2001.04.27: Legal Help for Poor (Chief-Leader)

The Chief-Leader, April 27, 2001

Legal Help for Poor

To the Editor:

The New York Times’s expose of  “drive-by” criminal representation for poor defendants (April 8-10) vividly shows that retaliatory Giuliani administration policies have, predictably, fragmented and weakened an already-troubled indigent defense system. As this reporting makes clear, it need never have been.

In early 1994, a previous Times investigatory series illuminated gross deficiencies in the assigned counsel system. Soon after, the administration agreed to observe the city’s 1965 indigent defense plan by assigning all non-conflict cases to the highly-respected Legal Aid Society, whose unionized attorneys had fought since the 1960s to lift the quality of criminal defense. But this opportunity for reform was abandoned when the Mayor unlawfully blocked an inexpensive labor settlement that the Society had been prepared to self-fund, thereby provoking a two-day strike in October 1994 by Legal Aid attorneys and support staff.

Though this Federally-protected strike caused no disruption in the courts, a furious Mayor was determined to make an example of the lawyers—even if it meant breaking the law to do so. As alluded to in the recent Times reports, striking attorneys were bludgeoned back to work by abrupt cancellation of the Society’s city contract and the threat of a PATCO-style blacklist. Immediately afterwards, 9 million was cut from the Society’s $79 million city funding, and it was announced that millions more would be transferred to numerous small providers—some of them for-profit businesses, none of them unionized—to be created specifically for that purpose.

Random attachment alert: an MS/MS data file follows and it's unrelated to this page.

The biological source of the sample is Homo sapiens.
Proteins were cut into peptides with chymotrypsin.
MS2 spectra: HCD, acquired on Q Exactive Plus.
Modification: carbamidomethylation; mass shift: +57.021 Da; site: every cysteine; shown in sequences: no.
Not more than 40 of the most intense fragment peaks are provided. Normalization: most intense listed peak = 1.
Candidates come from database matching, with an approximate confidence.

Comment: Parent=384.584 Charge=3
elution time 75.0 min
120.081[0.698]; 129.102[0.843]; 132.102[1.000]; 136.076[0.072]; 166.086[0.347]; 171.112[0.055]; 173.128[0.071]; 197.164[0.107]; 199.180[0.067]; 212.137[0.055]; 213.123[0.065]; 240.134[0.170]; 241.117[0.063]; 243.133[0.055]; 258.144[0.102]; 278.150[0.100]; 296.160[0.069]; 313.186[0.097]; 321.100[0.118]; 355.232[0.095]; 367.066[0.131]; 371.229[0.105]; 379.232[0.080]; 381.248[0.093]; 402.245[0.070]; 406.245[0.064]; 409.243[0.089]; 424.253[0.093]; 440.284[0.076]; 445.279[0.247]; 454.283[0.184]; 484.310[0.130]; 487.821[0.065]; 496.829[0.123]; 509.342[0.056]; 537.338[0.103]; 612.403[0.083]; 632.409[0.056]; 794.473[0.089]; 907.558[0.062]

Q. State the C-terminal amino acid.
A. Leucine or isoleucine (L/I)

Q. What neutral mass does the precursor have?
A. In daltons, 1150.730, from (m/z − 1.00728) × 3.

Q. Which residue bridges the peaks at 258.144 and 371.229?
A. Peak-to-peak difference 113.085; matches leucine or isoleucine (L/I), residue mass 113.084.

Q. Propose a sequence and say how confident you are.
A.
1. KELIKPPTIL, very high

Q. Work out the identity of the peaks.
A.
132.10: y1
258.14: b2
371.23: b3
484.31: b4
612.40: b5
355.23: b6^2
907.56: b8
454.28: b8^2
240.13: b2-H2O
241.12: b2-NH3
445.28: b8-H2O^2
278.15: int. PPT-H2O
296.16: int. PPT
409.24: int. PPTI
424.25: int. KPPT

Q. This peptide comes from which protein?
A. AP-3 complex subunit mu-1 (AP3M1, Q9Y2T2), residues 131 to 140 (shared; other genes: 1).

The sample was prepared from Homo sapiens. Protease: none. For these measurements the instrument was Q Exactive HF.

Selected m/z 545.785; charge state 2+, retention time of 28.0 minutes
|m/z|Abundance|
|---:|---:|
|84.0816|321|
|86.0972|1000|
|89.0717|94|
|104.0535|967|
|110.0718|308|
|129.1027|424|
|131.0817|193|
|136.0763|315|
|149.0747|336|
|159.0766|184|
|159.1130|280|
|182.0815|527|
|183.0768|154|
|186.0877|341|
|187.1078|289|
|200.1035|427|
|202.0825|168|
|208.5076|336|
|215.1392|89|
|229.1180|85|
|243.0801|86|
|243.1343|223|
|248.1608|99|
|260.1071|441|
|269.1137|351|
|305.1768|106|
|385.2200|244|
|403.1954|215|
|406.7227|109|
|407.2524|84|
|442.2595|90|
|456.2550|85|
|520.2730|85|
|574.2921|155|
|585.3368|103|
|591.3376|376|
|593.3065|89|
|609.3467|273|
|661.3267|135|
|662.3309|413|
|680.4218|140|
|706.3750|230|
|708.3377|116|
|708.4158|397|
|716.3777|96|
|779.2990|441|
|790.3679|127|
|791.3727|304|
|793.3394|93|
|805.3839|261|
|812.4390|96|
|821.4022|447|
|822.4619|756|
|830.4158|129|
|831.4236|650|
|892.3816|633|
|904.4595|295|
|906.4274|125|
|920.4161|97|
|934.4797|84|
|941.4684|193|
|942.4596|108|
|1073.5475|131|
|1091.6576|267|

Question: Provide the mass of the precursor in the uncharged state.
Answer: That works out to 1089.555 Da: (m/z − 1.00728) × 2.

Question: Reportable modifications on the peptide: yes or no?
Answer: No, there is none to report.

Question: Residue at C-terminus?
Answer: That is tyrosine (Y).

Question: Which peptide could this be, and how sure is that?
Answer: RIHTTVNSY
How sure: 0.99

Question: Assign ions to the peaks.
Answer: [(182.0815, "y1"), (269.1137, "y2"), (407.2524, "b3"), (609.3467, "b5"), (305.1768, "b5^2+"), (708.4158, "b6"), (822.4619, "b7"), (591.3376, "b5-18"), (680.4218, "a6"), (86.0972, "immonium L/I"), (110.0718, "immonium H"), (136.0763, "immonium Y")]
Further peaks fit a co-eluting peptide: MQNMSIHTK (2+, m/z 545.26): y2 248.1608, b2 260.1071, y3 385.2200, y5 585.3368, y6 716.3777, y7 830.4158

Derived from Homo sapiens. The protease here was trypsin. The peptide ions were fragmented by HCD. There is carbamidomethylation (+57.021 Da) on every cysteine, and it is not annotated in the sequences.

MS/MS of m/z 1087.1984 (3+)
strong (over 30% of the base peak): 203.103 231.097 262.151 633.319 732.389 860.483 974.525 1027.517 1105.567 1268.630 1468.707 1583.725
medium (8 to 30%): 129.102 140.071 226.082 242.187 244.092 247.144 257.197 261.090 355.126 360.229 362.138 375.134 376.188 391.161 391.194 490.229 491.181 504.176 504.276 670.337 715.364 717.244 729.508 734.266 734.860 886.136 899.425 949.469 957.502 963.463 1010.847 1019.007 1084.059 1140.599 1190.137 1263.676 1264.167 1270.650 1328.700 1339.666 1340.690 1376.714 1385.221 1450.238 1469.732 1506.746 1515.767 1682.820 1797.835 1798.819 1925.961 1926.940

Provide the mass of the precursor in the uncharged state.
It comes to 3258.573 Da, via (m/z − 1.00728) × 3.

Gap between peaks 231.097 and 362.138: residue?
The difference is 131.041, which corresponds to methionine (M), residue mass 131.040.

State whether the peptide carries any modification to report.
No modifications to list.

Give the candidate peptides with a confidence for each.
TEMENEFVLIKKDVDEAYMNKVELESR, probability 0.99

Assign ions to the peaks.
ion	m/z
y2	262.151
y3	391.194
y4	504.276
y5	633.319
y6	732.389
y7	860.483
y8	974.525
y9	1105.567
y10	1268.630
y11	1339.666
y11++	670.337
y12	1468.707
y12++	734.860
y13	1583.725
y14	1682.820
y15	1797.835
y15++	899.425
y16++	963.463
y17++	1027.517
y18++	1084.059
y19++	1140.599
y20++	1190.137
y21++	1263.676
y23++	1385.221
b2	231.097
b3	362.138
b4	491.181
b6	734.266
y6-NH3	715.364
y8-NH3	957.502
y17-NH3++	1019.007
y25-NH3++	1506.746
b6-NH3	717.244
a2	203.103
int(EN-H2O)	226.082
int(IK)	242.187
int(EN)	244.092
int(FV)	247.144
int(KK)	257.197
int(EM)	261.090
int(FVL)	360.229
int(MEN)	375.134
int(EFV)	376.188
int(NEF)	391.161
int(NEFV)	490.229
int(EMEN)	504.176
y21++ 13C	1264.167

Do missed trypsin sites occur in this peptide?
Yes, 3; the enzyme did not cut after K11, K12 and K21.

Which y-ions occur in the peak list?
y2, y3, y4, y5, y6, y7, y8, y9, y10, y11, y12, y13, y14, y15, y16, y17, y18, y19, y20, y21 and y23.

With Legal Aid increasingly hobbled, a growing number of non-conflict cases are handled by unmonitored, poorly-paid private 18-B counsel, whose overflowing number of indigent clients must compete for attention not only with each other, but with those who can afford to pay. Meanwhile, millions of dollars stripped from Legal Aid subsidize small-volume, runaway (nonunion) contractors beholden to the administration for their very existence. This increasingly dysfunctional defense system competes with fully-funded prosecutors, and with an NYPD responsible not only for the infamous Diallo/Dorismond killings, but for feeding thousands of black and Latino teenagers into the criminal justice assembly line.

It is a picture that, each day, looks a little more like Southern justice. Steps to fix it must include:

*Equal Funding. The Supreme Courts landmark decision in Gideon v. Wainwright will be meaningful only when the city matches each dollar spent on law enforcement with a dollar for indigent defense. This must include eliminating the huge salary advantage of prosecutors over Legal Aid attorneys and dramatically raising pitiful 18-B fees.

*Primary Defense. The Times reports make clear that an indigent defense system motivated by union-busting and political revenge is inconsistent with adequate constitutionally-mandated representation. Rational reform begins with a recognition that a re-funded Legal Aid retains the unparalleled institutional independence, economy of scale, ancillary services, experience and dedicated staff to provide high quality, cost-effective representation in all non-conflict cases.

*Uniform Standards. To end the current race to the bottom, primary and conflict defenders alike must be governed by uniform high-quality standards for which unionized Legal Aid attorneys have fought for thirty years.

This is an indigent defense system of which New Yorkers could be proud.

MICHAEL LETWIN
Editor’s note: The writer is president of the Association of Legal Aid Attorneys/UAW 2325.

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